And, of course, thinking about how I want things to look, and where I want things to be, in the future.

 

Four Dimensional Nightmare – 4DN 2020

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Four Dimensional Nightmare – 4DN 2020 (Kill Pop Tarts)*

Reviewing the last decade of Four Dimensional Nightmare releases offers a wonderful glimpse, and incredible insight, into what they have accomplished on this most recent release, 4DN 2020. And even that narrow window into the career or this artist probably omits some of the more impressive, and compelling, work. But that does us no good if we are looking for an entry point into this album. To suggest that we should examine the scope and sweep of their career to fully understand what this album is about is akin to saying, “You need to see 23 movies before this one will make sense.” ­

Consider it this way: if you’ve been following their carrer for any length of time, then this album continues themes and tropes that you’ve been picking up on for a while, and certainly is rewarding in that respect.

But that doesn’t do a new listener much good, does it? To say that 4DN is continuing to explore places they hinted at in previous releases is not a decent map for someone about to enter into the kind of darkness predicted by track 5, a beat-driven track almost unlike anything else you’ve heard on a Nightmarish release like this. Layered over the industrial rhythms and strange dance jams are these synth explorations that beg for scrutiny and consideration, and that doesn’t even address the ebb-and-flow soundscape that eerily weaves through the various performances, almost hinting at a Haunted House. This is a dense track, not exactly a great entry point if you were hoping to be eased into this artist, but is perfect for getting to know the mind of Four Dimensional Nightmare.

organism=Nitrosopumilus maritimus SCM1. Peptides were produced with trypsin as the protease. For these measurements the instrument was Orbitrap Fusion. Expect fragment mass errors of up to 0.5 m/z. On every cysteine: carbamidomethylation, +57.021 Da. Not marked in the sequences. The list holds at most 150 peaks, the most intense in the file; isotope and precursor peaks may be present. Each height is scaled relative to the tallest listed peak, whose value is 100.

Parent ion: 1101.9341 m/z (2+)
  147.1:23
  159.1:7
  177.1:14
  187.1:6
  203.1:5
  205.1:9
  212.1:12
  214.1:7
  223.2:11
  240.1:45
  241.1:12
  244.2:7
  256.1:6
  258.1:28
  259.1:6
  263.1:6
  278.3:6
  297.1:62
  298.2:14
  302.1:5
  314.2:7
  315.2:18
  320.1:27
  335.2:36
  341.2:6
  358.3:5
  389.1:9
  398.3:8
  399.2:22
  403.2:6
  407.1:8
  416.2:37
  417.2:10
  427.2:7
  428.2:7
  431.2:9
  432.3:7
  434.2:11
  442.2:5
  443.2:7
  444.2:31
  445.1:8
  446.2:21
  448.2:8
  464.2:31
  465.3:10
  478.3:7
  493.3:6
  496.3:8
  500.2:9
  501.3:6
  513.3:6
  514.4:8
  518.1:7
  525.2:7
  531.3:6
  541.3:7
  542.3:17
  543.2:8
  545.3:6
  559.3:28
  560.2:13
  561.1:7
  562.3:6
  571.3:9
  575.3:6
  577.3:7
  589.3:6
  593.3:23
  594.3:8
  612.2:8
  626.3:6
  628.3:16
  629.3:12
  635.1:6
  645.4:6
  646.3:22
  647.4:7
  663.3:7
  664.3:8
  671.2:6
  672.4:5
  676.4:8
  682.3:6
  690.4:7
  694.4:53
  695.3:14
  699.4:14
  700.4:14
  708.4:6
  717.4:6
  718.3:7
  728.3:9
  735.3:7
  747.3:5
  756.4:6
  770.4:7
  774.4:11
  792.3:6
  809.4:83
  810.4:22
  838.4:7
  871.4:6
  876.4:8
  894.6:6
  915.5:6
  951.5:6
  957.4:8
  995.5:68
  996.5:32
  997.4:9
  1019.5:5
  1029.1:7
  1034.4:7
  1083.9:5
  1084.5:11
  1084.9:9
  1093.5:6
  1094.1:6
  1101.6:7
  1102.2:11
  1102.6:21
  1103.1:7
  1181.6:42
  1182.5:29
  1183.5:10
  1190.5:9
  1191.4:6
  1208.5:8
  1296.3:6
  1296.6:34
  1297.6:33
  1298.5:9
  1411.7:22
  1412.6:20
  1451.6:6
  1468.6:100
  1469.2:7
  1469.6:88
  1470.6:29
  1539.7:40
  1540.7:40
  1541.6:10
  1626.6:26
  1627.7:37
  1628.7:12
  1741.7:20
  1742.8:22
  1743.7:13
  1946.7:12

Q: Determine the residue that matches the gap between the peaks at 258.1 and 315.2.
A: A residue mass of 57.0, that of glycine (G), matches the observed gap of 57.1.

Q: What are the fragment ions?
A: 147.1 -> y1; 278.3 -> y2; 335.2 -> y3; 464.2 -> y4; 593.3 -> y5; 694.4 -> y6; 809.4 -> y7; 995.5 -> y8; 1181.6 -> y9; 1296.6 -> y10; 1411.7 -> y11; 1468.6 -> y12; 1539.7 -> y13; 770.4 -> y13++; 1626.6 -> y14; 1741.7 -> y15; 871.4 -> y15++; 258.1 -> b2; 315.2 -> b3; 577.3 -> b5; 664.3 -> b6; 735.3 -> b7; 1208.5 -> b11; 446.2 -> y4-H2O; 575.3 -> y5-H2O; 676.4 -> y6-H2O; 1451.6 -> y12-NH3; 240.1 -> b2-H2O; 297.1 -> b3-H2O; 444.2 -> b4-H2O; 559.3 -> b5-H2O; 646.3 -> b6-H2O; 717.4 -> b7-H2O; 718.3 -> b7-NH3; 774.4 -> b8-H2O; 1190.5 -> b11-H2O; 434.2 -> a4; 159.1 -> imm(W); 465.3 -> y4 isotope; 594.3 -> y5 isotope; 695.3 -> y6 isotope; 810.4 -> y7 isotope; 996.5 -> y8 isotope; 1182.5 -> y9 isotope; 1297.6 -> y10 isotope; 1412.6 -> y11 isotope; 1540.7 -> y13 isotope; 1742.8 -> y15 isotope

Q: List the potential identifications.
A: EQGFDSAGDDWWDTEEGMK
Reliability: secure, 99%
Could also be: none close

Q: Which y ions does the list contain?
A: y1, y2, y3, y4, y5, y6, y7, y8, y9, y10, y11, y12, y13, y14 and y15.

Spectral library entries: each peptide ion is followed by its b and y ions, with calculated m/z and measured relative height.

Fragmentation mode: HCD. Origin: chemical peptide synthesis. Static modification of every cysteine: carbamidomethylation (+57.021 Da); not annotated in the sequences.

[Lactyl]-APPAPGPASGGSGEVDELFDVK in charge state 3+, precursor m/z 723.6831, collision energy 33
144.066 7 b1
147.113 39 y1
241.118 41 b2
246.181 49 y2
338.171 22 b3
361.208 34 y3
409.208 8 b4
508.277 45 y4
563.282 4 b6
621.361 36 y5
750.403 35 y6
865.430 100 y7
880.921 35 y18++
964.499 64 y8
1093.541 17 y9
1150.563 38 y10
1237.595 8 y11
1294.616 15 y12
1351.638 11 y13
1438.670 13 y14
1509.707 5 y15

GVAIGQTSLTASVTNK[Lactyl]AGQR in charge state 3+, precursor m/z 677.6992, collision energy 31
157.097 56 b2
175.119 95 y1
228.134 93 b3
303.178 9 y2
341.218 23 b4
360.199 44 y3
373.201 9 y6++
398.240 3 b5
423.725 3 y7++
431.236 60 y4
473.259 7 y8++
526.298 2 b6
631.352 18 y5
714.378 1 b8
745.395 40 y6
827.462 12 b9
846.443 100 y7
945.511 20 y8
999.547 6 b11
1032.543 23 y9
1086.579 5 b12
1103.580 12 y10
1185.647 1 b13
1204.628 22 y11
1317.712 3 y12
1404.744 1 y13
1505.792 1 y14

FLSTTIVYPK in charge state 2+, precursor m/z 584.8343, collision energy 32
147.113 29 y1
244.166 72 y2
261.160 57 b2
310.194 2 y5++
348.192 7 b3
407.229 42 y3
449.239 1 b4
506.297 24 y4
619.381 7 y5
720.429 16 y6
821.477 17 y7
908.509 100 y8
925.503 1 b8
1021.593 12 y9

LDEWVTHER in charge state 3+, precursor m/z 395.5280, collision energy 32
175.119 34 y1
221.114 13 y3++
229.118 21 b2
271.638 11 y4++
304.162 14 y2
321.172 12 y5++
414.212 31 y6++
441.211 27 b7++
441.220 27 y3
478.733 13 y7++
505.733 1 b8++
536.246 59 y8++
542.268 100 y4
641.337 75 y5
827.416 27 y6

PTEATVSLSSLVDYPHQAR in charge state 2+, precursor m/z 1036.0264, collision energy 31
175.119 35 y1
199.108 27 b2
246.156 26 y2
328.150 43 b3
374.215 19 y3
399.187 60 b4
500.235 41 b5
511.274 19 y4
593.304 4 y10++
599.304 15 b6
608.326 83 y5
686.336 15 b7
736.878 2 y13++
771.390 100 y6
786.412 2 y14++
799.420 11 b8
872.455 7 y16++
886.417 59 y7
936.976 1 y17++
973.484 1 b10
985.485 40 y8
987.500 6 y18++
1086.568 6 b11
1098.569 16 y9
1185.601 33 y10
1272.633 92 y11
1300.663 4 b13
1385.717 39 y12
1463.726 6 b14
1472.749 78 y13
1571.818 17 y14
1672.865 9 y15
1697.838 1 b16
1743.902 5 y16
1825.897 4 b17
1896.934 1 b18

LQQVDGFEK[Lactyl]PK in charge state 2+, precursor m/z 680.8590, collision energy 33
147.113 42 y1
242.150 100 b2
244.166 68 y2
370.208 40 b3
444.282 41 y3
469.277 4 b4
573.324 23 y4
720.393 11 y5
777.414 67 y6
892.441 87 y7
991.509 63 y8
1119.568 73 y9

“Beta Tonic” shakes with a low-end pulse that really caused my head to turn, another track I love, but I’m not sure if it is the way “into” the oeuvre of this artist. Certainly, you are better off trying to catch one of their rare performances, as that, I think, better lets you get a sense of where this stuff is coming from, and perhaps, how you can get in synch. But “Beta Tonic” builds in a way that feels like something new, and I was excited to let it have it’s way with me.

It’s with repeated listens that this album really shines. The hallmark of any Four Dimensional Nightmare album is certainly density. There are layers and layers on any given song on any given album, and there is a weight to a 4DN track that seems heavy with multiple, nuanced performances. You need to re-listen to really get a sense of what’s going on.

What feels new this time around is there is a clarity to the layering, either through careful production or higher quality facilities, that gives you a chance to focus on the different synth lines as they dance around each other. This is a great record for leaving in your car, so you have to return to it over and over again, without needing to change anything. Each time through, something else sticks out, and these bits that catch your attention give you something new to dig into.

The production seems unmistakably first class, and to my ear, this is a major evolution. It’s no wonder Four Dimensional Nightmare makes regular appearances on Mike Watt’s program, as this album illustrates the strengths and boons that are the hidden gems on every 4DN release.